Lecture culture, another concept Auditio are coining today, is something Graham touched on when discussing the opportunities for students that this new environment creates. Yes, the contract we ‘signed’ with university included 2 hours of lecture content and 1 hour of seminar content per module per week. But the reality of this is often far from what we pictured it to be. Low attendance, online Panopto-recording catch ups and a dash to the library to re-read that chapter before our assignment is due. The digital environment does undoubtably come with a number of challenges, but the amount of content we are getting is not insufficient in comparison to what it was before. In-fact if you were missing lectures, just like we were on a Thursday morning, Wednesday TP isn’t avoidable, we know, then we are actually getting the added benefit of the time-less online content and hopefully not sitting at the back of the forum lecture hall feeling very unwell. Lecture culture doesn’t always work for everyone and the new digital environment certainly enables us to access content as and when we wish to. The engagement can be much higher with successful online content too. As we all know a question asked in a 500-person lecture theatre isn’t that likely to be answered voluntarily so digital content is able to increase interaction, without the dreaded stare of 499 other students, as we ask a question.
If you’re still reading, thank you and yes – I am about to explain the ‘dead lions’ title. When discussing inclusivity in digital education with Graham and hailing all the newly accessible features of Teams and Zoom, we got onto captioning videos. Graham talked proudly of the inclusivity that can be found from the enhanced features of digital learning. Namely for international students who may particularly benefit from captioned videos as well as those with additional or more specific learning needs who use the captions. Maria, our co-editor and fantastic DLA speaks from experience, as an international student, for whom English is not her first language. As an English student myself, I will never quite be able to articulate the awe I feel for those learning in another language. I can only just manage “Je ne comprends pas. Parlez-vous anglais ?” So, to be unpacking the origins of Shakespeare, or analysing the figures of Forbes 100 countries in your second language is something I will forever consider to be a super-human power. Automatic captioning is only so good, and our dedicated lecturers, such as Graham, have been editing the captions themselves and correcting errors. Graham’s explanation of an assignment’s deadline turned into the caption ‘dead lion’ and therein lies the title of this blog.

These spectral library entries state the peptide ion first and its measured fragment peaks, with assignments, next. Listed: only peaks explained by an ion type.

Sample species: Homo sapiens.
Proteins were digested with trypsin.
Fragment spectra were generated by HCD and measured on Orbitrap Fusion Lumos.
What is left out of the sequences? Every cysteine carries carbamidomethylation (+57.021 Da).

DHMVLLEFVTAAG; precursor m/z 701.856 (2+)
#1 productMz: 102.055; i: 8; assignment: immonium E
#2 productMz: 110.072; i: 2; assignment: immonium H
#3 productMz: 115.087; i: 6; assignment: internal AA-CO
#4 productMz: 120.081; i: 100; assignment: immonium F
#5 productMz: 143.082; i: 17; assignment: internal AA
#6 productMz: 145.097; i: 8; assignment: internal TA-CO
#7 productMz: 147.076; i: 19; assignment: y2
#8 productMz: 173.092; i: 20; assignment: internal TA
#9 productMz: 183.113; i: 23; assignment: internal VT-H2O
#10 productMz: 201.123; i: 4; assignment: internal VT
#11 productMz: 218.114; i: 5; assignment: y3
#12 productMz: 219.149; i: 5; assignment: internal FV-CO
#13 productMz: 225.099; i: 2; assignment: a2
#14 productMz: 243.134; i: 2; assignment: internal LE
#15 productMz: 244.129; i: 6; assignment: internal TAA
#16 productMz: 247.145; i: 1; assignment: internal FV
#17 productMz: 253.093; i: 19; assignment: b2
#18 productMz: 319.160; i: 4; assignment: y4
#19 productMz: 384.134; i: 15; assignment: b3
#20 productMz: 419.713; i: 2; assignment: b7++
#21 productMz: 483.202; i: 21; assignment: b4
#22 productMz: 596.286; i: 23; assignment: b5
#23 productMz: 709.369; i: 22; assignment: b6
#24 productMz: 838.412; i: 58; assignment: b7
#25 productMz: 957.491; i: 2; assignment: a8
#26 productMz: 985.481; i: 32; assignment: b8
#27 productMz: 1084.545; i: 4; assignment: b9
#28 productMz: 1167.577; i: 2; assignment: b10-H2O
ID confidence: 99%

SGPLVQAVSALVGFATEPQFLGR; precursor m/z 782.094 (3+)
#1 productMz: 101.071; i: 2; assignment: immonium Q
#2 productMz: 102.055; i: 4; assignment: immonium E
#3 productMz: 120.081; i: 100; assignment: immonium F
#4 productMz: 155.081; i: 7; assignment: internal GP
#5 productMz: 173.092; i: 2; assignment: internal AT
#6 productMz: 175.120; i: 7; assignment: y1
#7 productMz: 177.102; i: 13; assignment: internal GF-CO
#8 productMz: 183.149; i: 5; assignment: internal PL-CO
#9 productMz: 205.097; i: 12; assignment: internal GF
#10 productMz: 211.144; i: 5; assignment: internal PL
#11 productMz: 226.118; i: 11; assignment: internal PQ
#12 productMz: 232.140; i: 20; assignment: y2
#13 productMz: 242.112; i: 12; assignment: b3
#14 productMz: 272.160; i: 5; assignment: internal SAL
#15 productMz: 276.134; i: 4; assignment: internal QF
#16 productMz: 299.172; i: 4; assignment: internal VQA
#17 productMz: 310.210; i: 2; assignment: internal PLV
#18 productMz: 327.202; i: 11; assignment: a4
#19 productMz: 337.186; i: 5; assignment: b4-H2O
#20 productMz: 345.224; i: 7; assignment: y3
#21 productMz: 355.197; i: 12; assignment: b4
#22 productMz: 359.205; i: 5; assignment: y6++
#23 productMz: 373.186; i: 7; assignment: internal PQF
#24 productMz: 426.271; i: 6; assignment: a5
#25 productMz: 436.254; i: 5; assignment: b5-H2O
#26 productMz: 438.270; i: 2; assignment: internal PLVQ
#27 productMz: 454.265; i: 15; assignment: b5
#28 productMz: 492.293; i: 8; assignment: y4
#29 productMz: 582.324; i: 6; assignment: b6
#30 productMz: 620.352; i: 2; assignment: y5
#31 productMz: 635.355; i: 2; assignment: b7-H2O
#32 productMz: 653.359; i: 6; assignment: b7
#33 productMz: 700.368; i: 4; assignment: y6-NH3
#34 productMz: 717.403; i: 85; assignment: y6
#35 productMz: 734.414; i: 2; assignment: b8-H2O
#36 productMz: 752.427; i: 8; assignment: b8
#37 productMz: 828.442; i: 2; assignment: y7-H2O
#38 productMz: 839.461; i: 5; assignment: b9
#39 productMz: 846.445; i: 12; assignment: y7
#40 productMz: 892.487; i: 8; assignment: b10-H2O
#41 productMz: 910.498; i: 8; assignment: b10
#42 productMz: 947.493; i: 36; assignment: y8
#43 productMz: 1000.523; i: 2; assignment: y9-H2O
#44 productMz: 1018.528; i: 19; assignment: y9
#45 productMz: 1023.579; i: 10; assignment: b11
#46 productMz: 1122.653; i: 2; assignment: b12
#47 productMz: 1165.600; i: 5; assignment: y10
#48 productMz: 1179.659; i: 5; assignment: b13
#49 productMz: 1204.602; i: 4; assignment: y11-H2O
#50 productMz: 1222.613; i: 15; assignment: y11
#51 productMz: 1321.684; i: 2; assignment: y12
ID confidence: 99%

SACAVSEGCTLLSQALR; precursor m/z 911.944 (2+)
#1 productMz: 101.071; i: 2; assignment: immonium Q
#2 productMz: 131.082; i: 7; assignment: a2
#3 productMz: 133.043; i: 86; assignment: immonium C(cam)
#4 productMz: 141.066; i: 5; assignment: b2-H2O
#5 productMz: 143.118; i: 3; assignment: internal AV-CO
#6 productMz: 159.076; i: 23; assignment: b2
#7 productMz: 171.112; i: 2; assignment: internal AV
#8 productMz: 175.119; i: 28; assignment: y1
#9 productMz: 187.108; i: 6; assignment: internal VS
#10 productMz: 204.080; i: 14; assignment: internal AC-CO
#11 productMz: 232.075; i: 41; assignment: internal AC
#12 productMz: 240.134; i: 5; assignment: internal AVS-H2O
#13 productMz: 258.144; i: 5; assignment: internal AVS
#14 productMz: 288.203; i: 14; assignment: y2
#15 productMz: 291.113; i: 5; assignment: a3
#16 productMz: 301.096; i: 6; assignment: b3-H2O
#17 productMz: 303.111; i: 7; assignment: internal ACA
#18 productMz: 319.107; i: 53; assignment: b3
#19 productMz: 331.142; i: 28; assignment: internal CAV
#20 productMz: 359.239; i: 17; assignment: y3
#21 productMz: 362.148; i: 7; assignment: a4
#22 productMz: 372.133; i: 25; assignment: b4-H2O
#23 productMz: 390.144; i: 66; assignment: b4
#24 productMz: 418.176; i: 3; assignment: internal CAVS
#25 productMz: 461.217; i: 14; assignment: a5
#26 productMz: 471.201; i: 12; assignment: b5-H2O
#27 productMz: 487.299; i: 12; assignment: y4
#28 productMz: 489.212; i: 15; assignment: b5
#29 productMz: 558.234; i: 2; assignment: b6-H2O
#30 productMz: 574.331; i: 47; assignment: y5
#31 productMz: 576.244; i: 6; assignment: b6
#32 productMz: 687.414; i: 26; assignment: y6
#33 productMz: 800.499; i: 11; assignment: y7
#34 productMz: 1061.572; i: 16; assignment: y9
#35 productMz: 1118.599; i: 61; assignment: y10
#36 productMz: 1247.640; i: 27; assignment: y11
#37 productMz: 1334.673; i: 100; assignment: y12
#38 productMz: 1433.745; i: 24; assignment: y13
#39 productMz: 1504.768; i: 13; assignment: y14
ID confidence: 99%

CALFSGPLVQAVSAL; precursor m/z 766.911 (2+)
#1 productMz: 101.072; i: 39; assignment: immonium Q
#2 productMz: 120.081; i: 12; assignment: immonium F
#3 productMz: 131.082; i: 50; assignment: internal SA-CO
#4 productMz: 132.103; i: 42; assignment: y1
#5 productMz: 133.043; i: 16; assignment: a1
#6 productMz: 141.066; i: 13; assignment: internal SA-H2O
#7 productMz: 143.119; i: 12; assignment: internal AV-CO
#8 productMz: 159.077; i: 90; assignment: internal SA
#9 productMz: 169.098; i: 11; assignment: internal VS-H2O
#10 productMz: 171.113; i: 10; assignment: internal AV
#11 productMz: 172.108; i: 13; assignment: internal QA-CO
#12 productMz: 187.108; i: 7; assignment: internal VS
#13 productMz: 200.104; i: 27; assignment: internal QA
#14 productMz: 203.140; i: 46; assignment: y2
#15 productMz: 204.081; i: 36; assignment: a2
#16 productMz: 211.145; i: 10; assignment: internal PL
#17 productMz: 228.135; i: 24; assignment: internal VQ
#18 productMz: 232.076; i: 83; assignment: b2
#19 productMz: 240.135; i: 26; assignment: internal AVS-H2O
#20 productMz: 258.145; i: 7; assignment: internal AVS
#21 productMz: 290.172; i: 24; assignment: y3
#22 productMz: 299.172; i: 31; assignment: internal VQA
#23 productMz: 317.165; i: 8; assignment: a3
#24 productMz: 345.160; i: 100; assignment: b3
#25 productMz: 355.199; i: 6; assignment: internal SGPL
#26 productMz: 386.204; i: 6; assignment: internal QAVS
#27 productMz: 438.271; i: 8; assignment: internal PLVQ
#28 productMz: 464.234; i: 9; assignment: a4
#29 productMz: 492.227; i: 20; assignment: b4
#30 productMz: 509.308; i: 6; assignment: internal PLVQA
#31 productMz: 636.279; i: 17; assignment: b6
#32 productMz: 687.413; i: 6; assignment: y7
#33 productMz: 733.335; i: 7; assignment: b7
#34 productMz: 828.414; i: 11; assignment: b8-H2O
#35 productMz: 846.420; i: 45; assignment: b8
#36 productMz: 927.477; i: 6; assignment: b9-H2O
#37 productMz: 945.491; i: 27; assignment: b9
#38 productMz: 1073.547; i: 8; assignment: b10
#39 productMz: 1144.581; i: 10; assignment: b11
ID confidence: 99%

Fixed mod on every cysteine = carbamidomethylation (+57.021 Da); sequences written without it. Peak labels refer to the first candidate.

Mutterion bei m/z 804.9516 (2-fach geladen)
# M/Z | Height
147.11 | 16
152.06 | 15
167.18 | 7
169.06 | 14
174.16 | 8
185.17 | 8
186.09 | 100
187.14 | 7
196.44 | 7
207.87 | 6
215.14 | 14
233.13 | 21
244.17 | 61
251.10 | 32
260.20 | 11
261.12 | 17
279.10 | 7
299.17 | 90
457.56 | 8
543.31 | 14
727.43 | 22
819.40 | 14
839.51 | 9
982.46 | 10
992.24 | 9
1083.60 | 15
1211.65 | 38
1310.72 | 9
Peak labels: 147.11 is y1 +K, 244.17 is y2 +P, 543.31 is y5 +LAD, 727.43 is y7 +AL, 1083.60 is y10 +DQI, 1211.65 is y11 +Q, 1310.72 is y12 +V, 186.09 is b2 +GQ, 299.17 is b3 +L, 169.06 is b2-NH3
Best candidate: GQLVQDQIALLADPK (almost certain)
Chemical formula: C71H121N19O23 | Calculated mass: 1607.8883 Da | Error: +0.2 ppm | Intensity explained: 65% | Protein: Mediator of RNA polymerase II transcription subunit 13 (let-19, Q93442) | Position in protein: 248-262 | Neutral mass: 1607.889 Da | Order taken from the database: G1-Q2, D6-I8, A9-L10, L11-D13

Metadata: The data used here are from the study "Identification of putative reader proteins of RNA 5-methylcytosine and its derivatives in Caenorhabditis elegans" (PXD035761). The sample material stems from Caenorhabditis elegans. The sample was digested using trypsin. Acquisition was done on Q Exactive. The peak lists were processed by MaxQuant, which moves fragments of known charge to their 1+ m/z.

Graham spoke of how important balance is and, as students, Maria and I were so pleased to hear how much emphasis Graham and many other lecturers, are putting onto this work-life balance. We are all in the same boat and trying to figure out exactly what structure and routine fits us best. Graham was adamant that we shouldn’t forget all we have learned from this chaotic and unprecedented (sorry, I know you’re sick of the word) year if ‘normal’ does ever return. He spoke of how he plans to re-design his teaching into longer seminars in which learning can be applied by groups of students in an even more interactive way while still exploiting all the added benefits of digital content for things like knowledge delivery. Blended learning has been on the horizon for many years as digital advances get even more compelling to the higher education sector but Covid has accelerated this process hugely. In a post-COVID world, we surely won’t forget the drama of our nightly news briefings and though there are some more difficult times we may want to forget, as students, as individuals, and as a cohort, we have learnt so much. Alongside our academics, university staff and senior management teams, this transformation has been huge, and the effects are being felt by us all as we move through this new term. Graham puts it fantastically when saying “Let’s take the best bits from everything [and make an even better learning environment than before].”
Thank you to Graham Perkins for a fantastic interview and to Maria for co-hosting with me. I hope this thought piece sheds some light on Graham’s perspective and teaching experience, as well as inspiring students to explore the positive aspects of digital. Good luck with all your dead lions this term. We can do it!